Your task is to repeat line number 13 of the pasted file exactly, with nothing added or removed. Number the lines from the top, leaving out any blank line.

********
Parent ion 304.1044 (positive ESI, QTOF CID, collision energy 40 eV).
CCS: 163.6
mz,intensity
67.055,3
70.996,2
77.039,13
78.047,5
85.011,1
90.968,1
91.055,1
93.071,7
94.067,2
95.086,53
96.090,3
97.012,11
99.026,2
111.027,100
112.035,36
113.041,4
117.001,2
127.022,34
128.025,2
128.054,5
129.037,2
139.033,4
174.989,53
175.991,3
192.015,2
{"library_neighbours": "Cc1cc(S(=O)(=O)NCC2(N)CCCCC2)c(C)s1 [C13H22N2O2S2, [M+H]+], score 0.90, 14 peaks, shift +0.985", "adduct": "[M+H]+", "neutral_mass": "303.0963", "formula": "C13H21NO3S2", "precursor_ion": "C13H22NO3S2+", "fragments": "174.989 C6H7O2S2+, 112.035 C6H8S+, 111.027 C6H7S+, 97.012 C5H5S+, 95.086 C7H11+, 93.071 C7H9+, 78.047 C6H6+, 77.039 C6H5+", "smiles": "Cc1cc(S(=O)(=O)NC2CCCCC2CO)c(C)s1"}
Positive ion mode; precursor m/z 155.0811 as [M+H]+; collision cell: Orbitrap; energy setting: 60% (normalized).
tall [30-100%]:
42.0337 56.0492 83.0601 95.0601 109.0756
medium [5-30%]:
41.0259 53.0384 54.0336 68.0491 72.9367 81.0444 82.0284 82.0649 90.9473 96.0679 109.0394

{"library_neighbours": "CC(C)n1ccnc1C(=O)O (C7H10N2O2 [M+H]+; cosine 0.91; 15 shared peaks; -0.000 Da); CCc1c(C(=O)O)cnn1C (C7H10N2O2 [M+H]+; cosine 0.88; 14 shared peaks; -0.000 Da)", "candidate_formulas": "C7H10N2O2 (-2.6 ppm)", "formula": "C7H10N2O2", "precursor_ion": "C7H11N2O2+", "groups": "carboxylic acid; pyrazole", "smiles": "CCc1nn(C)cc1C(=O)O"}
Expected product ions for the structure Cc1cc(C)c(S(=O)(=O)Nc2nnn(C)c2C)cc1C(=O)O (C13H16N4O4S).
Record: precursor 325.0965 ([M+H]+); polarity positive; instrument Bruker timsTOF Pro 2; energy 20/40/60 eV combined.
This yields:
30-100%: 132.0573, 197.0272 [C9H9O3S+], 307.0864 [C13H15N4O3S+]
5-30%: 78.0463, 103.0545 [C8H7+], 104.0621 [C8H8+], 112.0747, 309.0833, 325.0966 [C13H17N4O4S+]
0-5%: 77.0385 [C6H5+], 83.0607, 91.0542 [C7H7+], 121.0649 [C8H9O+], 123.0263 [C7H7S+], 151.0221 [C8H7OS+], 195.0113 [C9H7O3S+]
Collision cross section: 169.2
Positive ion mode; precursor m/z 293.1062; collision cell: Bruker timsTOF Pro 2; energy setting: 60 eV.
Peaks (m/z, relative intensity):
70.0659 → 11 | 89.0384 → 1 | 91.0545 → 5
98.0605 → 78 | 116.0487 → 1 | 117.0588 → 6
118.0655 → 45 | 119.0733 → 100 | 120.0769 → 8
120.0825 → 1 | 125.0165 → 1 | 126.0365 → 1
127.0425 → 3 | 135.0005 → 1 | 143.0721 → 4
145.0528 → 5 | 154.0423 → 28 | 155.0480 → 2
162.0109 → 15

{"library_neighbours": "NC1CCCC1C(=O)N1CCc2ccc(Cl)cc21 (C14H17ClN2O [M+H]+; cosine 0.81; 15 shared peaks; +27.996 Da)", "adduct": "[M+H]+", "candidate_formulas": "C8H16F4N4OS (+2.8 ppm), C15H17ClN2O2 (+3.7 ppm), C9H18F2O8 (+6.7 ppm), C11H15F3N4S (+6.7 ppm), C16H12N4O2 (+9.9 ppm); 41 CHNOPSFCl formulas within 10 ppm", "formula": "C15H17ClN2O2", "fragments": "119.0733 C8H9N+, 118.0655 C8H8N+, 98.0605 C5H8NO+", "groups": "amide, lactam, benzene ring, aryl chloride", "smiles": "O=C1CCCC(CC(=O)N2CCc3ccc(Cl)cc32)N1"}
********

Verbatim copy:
95.086,53